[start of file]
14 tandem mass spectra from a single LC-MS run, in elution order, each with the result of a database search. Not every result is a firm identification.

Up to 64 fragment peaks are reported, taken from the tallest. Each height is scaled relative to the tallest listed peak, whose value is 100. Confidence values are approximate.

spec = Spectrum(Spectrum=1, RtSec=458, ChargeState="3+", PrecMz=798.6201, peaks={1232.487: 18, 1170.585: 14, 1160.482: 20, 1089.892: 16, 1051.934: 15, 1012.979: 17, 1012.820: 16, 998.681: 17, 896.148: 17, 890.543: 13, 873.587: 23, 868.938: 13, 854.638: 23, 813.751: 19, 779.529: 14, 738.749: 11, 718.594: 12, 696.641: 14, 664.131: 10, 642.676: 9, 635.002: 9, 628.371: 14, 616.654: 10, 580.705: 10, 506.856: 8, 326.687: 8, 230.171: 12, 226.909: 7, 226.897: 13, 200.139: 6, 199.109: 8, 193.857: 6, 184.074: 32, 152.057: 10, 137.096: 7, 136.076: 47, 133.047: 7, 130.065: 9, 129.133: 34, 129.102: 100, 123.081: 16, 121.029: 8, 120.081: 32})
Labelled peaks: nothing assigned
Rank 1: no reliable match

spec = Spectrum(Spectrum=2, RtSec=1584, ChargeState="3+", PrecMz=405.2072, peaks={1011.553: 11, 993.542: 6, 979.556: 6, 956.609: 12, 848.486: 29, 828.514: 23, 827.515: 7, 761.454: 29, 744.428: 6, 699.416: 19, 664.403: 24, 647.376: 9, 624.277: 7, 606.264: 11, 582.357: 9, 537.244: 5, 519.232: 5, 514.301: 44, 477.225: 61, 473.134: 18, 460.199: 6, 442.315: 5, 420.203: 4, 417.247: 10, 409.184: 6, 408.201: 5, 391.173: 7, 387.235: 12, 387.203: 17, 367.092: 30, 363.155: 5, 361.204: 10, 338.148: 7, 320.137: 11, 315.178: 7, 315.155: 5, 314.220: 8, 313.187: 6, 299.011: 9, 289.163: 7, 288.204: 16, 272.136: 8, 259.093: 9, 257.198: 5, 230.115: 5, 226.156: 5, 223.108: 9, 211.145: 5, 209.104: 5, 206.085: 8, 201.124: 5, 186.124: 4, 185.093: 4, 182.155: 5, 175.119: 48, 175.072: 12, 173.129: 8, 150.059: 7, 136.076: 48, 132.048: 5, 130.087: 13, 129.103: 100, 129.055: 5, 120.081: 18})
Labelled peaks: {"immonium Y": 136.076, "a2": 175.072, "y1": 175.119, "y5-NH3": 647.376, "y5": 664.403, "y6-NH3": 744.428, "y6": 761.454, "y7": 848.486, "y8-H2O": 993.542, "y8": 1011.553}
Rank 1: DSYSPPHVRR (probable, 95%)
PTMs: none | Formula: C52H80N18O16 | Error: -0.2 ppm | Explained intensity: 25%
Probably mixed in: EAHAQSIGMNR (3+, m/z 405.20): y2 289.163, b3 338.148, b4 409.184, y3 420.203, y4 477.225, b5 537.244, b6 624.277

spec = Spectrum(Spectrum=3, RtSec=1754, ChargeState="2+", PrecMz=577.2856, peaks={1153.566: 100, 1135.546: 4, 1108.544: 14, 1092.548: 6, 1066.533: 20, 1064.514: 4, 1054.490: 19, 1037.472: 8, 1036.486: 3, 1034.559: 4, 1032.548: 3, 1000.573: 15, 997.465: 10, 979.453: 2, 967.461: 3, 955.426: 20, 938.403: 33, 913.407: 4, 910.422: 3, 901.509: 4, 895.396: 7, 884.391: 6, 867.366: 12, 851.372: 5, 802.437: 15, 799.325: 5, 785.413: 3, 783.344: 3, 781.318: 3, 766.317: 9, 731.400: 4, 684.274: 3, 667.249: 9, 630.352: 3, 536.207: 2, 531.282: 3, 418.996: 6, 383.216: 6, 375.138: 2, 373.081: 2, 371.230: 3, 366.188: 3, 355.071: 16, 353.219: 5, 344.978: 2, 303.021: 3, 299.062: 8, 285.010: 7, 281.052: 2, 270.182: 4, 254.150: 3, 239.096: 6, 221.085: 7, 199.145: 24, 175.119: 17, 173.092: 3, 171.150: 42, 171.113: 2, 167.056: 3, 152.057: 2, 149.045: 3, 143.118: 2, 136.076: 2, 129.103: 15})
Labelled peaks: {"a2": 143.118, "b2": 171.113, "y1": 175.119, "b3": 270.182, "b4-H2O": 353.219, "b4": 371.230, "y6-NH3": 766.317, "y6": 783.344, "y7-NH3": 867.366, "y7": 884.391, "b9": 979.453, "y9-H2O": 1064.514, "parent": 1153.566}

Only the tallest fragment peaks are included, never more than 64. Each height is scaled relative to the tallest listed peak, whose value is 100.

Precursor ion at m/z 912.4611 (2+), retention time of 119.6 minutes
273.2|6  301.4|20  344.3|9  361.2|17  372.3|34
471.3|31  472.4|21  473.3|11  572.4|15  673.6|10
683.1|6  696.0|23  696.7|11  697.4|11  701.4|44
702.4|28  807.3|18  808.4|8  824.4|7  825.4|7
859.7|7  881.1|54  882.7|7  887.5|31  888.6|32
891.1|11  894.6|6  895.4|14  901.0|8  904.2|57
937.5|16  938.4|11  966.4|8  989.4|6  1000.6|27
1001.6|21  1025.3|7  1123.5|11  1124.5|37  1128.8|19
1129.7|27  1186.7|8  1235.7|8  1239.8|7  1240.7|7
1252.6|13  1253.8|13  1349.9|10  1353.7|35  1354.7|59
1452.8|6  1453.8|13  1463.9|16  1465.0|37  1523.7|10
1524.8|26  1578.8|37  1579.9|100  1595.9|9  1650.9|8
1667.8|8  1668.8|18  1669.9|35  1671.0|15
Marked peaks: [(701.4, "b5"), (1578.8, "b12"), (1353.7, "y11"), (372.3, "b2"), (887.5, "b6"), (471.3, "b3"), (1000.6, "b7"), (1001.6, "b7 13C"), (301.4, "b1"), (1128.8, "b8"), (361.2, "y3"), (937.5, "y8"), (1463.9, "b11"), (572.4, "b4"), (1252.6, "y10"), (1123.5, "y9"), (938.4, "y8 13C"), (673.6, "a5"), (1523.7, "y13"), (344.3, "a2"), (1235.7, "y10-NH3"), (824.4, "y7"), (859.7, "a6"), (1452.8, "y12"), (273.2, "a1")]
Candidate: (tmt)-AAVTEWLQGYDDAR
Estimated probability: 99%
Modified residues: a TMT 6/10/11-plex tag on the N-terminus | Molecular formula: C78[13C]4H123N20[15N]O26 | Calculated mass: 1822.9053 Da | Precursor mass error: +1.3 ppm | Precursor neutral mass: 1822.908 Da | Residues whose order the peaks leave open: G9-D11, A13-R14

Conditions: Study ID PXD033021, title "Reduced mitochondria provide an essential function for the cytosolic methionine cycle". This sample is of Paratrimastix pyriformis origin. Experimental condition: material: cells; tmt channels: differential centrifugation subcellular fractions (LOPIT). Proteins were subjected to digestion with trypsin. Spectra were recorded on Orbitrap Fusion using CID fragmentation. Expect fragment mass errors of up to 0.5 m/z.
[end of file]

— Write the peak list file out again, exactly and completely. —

14 tandem mass spectra from a single LC-MS run, in elution order, each with the result of a database search. Not every result is a firm identification.

Up to 64 fragment peaks are reported, taken from the tallest. Each height is scaled relative to the tallest listed peak, whose value is 100. Confidence values are approximate.

spec = Spectrum(Spectrum=1, RtSec=458, ChargeState="3+", PrecMz=798.6201, peaks={1232.487: 18, 1170.585: 14, 1160.482: 20, 1089.892: 16, 1051.934: 15, 1012.979: 17, 1012.820: 16, 998.681: 17, 896.148: 17, 890.543: 13, 873.587: 23, 868.938: 13, 854.638: 23, 813.751: 19, 779.529: 14, 738.749: 11, 718.594: 12, 696.641: 14, 664.131: 10, 642.676: 9, 635.002: 9, 628.371: 14, 616.654: 10, 580.705: 10, 506.856: 8, 326.687: 8, 230.171: 12, 226.909: 7, 226.897: 13, 200.139: 6, 199.109: 8, 193.857: 6, 184.074: 32, 152.057: 10, 137.096: 7, 136.076: 47, 133.047: 7, 130.065: 9, 129.133: 34, 129.102: 100, 123.081: 16, 121.029: 8, 120.081: 32})
Labelled peaks: nothing assigned
Rank 1: no reliable match

spec = Spectrum(Spectrum=2, RtSec=1584, ChargeState="3+", PrecMz=405.2072, peaks={1011.553: 11, 993.542: 6, 979.556: 6, 956.609: 12, 848.486: 29, 828.514: 23, 827.515: 7, 761.454: 29, 744.428: 6, 699.416: 19, 664.403: 24, 647.376: 9, 624.277: 7, 606.264: 11, 582.357: 9, 537.244: 5, 519.232: 5, 514.301: 44, 477.225: 61, 473.134: 18, 460.199: 6, 442.315: 5, 420.203: 4, 417.247: 10, 409.184: 6, 408.201: 5, 391.173: 7, 387.235: 12, 387.203: 17, 367.092: 30, 363.155: 5, 361.204: 10, 338.148: 7, 320.137: 11, 315.178: 7, 315.155: 5, 314.220: 8, 313.187: 6, 299.011: 9, 289.163: 7, 288.204: 16, 272.136: 8, 259.093: 9, 257.198: 5, 230.115: 5, 226.156: 5, 223.108: 9, 211.145: 5, 209.104: 5, 206.085: 8, 201.124: 5, 186.124: 4, 185.093: 4, 182.155: 5, 175.119: 48, 175.072: 12, 173.129: 8, 150.059: 7, 136.076: 48, 132.048: 5, 130.087: 13, 129.103: 100, 129.055: 5, 120.081: 18})
Labelled peaks: {"immonium Y": 136.076, "a2": 175.072, "y1": 175.119, "y5-NH3": 647.376, "y5": 664.403, "y6-NH3": 744.428, "y6": 761.454, "y7": 848.486, "y8-H2O": 993.542, "y8": 1011.553}
Rank 1: DSYSPPHVRR (probable, 95%)
PTMs: none | Formula: C52H80N18O16 | Error: -0.2 ppm | Explained intensity: 25%
Probably mixed in: EAHAQSIGMNR (3+, m/z 405.20): y2 289.163, b3 338.148, b4 409.184, y3 420.203, y4 477.225, b5 537.244, b6 624.277

spec = Spectrum(Spectrum=3, RtSec=1754, ChargeState="2+", PrecMz=577.2856, peaks={1153.566: 100, 1135.546: 4, 1108.544: 14, 1092.548: 6, 1066.533: 20, 1064.514: 4, 1054.490: 19, 1037.472: 8, 1036.486: 3, 1034.559: 4, 1032.548: 3, 1000.573: 15, 997.465: 10, 979.453: 2, 967.461: 3, 955.426: 20, 938.403: 33, 913.407: 4, 910.422: 3, 901.509: 4, 895.396: 7, 884.391: 6, 867.366: 12, 851.372: 5, 802.437: 15, 799.325: 5, 785.413: 3, 783.344: 3, 781.318: 3, 766.317: 9, 731.400: 4, 684.274: 3, 667.249: 9, 630.352: 3, 536.207: 2, 531.282: 3, 418.996: 6, 383.216: 6, 375.138: 2, 373.081: 2, 371.230: 3, 366.188: 3, 355.071: 16, 353.219: 5, 344.978: 2, 303.021: 3, 299.062: 8, 285.010: 7, 281.052: 2, 270.182: 4, 254.150: 3, 239.096: 6, 221.085: 7, 199.145: 24, 175.119: 17, 173.092: 3, 171.150: 42, 171.113: 2, 167.056: 3, 152.057: 2, 149.045: 3, 143.118: 2, 136.076: 2, 129.103: 15})
Labelled peaks: {"a2": 143.118, "b2": 171.113, "y1": 175.119, "b3": 270.182, "b4-H2O": 353.219, "b4": 371.230, "y6-NH3": 766.317, "y6": 783.344, "y7-NH3": 867.366, "y7": 884.391, "b9": 979.453, "y9-H2O": 1064.514, "parent": 1153.566}

Only the tallest fragment peaks are included, never more than 64. Each height is scaled relative to the tallest listed peak, whose value is 100.

Precursor ion at m/z 912.4611 (2+), retention time of 119.6 minutes
273.2|6  301.4|20  344.3|9  361.2|17  372.3|34
471.3|31  472.4|21  473.3|11  572.4|15  673.6|10
683.1|6  696.0|23  696.7|11  697.4|11  701.4|44
702.4|28  807.3|18  808.4|8  824.4|7  825.4|7
859.7|7  881.1|54  882.7|7  887.5|31  888.6|32
891.1|11  894.6|6  895.4|14  901.0|8  904.2|57
937.5|16  938.4|11  966.4|8  989.4|6  1000.6|27
1001.6|21  1025.3|7  1123.5|11  1124.5|37  1128.8|19
1129.7|27  1186.7|8  1235.7|8  1239.8|7  1240.7|7
1252.6|13  1253.8|13  1349.9|10  1353.7|35  1354.7|59
1452.8|6  1453.8|13  1463.9|16  1465.0|37  1523.7|10
1524.8|26  1578.8|37  1579.9|100  1595.9|9  1650.9|8
1667.8|8  1668.8|18  1669.9|35  1671.0|15
Marked peaks: [(701.4, "b5"), (1578.8, "b12"), (1353.7, "y11"), (372.3, "b2"), (887.5, "b6"), (471.3, "b3"), (1000.6, "b7"), (1001.6, "b7 13C"), (301.4, "b1"), (1128.8, "b8"), (361.2, "y3"), (937.5, "y8"), (1463.9, "b11"), (572.4, "b4"), (1252.6, "y10"), (1123.5, "y9"), (938.4, "y8 13C"), (673.6, "a5"), (1523.7, "y13"), (344.3, "a2"), (1235.7, "y10-NH3"), (824.4, "y7"), (859.7, "a6"), (1452.8, "y12"), (273.2, "a1")]
Candidate: (tmt)-AAVTEWLQGYDDAR
Estimated probability: 99%
Modified residues: a TMT 6/10/11-plex tag on the N-terminus | Molecular formula: C78[13C]4H123N20[15N]O26 | Calculated mass: 1822.9053 Da | Precursor mass error: +1.3 ppm | Precursor neutral mass: 1822.908 Da | Residues whose order the peaks leave open: G9-D11, A13-R14

Conditions: Study ID PXD033021, title "Reduced mitochondria provide an essential function for the cytosolic methionine cycle". This sample is of Paratrimastix pyriformis origin. Experimental condition: material: cells; tmt channels: differential centrifugation subcellular fractions (LOPIT). Proteins were subjected to digestion with trypsin. Spectra were recorded on Orbitrap Fusion using CID fragmentation. Expect fragment mass errors of up to 0.5 m/z.